Did you know that European Space technologies are a key factor for socio-economic development in developing countries? Without satellites orbiting Earth, there can be no performant telecommunications, no navigation and positioning, and finally no quick emergency response or urban pacification. For developing countries, the EU's Copernicus earth observation and services support a broad range of environmental and security applications, including climate change monitoring, sustainable development, transport and mobility, regional and local planning, maritime surveillance, agriculture and health. At the same time Galileo satellites give accurate positioning for everyone. For people living in remote villages, it is now possible to have access to information, education, health, and economic opportunities. Space technologies are propelling sustainable development. As a global actor, Europe has a responsibility to promote stable conditions for human and economic development, human rights, democracy and fundamental freedoms. In this context, a main objective of the EU is to assist third countries in a situation of crisis or emerging crisis and to prevent global and trans-regional threats having a destabilising effect. With European space technologies, yes we can!
If the list of "success stories" goes on and on, the European space leaders won't only congratulate themselves during their meeting, they will also debate in order to find the imperative consensus for facing challenges on a fast changing international environment. At first, the raise of the "New Space" commercial champions and innovators like the emblematic Space X is directly challenging our main back yard launcher champion Ariane Group. This shaking competition of a new kind is especially hard for the "old space" born during the cold war and not used to face with the world of the venture capital and innovation from the Silicon Valley. Second, the increasing number of space fairing nations, space debris collisions risks, space weaponization, the bad behaviour by rogue states and entities is forcing the Europeans to take actions to adapt and energize their space policy.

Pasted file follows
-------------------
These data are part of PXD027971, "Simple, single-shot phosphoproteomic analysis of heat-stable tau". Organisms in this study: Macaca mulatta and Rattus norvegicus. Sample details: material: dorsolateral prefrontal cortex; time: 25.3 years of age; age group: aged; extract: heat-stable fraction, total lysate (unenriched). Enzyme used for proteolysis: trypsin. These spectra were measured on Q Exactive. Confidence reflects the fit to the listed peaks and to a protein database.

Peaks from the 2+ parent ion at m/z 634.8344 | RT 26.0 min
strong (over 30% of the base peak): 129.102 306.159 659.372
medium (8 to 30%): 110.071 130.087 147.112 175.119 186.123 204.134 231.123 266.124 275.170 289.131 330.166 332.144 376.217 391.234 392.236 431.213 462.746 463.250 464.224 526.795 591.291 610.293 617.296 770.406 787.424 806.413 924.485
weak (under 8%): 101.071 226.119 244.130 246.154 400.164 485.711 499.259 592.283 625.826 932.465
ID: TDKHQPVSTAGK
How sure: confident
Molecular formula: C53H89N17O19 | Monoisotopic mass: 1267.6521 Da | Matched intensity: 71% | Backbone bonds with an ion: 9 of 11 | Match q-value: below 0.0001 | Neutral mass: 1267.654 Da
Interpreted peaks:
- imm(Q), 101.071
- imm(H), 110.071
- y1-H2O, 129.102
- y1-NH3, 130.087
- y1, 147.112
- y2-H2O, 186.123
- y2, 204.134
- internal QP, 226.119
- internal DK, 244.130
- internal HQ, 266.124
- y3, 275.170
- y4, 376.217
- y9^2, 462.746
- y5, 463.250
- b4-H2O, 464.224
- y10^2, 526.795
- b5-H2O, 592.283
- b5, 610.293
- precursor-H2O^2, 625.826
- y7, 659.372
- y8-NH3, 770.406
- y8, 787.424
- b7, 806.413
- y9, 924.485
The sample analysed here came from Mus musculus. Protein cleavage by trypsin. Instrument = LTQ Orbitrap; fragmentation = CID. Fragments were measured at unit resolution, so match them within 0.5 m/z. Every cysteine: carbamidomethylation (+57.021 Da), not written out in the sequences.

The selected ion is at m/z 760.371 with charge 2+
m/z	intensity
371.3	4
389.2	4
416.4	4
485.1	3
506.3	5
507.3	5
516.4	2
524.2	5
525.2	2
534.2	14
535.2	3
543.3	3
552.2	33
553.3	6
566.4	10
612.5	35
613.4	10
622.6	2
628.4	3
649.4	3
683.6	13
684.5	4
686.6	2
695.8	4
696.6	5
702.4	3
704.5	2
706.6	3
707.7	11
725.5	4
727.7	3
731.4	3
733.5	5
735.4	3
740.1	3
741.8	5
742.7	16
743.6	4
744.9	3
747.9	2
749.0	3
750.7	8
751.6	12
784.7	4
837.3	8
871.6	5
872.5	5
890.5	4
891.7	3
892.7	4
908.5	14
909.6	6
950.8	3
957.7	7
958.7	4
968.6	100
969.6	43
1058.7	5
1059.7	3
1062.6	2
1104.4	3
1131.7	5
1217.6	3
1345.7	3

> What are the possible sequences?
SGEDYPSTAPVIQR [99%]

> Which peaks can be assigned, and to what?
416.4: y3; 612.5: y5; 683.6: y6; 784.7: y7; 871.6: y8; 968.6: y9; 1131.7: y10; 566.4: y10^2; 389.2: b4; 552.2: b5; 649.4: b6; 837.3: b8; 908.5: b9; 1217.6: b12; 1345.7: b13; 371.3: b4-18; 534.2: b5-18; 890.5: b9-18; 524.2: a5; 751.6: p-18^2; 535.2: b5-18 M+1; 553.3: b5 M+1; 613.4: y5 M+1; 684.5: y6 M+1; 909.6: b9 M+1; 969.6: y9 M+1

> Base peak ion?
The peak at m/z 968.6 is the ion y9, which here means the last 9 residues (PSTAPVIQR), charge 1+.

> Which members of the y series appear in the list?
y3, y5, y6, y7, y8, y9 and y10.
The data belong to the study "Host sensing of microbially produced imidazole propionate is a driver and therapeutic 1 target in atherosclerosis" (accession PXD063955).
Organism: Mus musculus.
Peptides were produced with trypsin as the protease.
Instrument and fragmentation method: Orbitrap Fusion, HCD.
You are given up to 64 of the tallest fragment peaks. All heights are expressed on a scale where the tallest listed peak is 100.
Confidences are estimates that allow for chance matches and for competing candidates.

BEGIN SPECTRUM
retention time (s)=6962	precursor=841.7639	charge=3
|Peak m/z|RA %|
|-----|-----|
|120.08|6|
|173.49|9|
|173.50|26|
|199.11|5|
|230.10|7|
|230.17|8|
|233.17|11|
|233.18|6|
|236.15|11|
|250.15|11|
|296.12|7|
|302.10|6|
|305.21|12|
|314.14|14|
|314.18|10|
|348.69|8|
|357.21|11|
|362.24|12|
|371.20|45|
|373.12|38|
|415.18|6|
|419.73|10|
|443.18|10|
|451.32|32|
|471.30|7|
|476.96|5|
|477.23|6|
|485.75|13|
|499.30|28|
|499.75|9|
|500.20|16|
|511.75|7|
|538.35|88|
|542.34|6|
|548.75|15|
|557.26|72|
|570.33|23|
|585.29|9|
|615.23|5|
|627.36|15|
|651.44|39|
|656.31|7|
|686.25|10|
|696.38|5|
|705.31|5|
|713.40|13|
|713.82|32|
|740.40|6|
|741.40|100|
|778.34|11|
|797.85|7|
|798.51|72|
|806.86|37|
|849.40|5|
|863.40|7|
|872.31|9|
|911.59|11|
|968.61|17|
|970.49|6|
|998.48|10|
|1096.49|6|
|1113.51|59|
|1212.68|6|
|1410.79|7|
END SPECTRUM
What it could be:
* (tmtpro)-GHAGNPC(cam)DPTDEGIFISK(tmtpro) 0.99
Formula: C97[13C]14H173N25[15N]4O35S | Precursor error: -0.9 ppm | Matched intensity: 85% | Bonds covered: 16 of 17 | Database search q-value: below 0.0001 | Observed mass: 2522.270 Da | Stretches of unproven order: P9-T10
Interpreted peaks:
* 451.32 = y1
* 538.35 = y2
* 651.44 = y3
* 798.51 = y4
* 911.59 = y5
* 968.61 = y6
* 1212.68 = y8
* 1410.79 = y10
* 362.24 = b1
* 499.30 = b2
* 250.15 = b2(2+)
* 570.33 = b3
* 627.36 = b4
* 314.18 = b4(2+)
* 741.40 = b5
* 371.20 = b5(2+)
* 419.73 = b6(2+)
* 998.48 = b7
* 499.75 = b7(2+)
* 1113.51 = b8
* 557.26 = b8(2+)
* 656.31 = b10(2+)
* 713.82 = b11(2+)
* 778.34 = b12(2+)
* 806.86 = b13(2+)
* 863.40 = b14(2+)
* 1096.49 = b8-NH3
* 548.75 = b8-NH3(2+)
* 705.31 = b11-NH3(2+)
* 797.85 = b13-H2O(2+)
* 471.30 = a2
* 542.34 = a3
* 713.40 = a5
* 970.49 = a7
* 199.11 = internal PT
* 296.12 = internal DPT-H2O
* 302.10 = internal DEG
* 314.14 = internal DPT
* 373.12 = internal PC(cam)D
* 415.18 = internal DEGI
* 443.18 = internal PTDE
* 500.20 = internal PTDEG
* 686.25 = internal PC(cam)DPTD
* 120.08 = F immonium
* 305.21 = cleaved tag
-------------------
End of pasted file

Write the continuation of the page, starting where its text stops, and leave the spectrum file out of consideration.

As a response to these stakes, In October 2016, the EU released the Communication "Space Strategy for Europe", which outlines our space objectives for years to come. This document underlines the huge potential of space for the EU and includes important foreign policy and security aspects. The strategy is an important step towards a unified space policy of the EU, ESA and the EU Member States.
/file/esa-preview-2018_enESA Preview 2018
Industrial competitiveness, entrepreneurship, strategic autonomy, social development, environmental sustainability, science and exploration are at the heart of European space ambitions and the questions that will be raised during this Space Conference. It could seem too ambitious, in a crisis environment, Perhaps, but Europeans are always ambitious when it comes to reach the next frontier.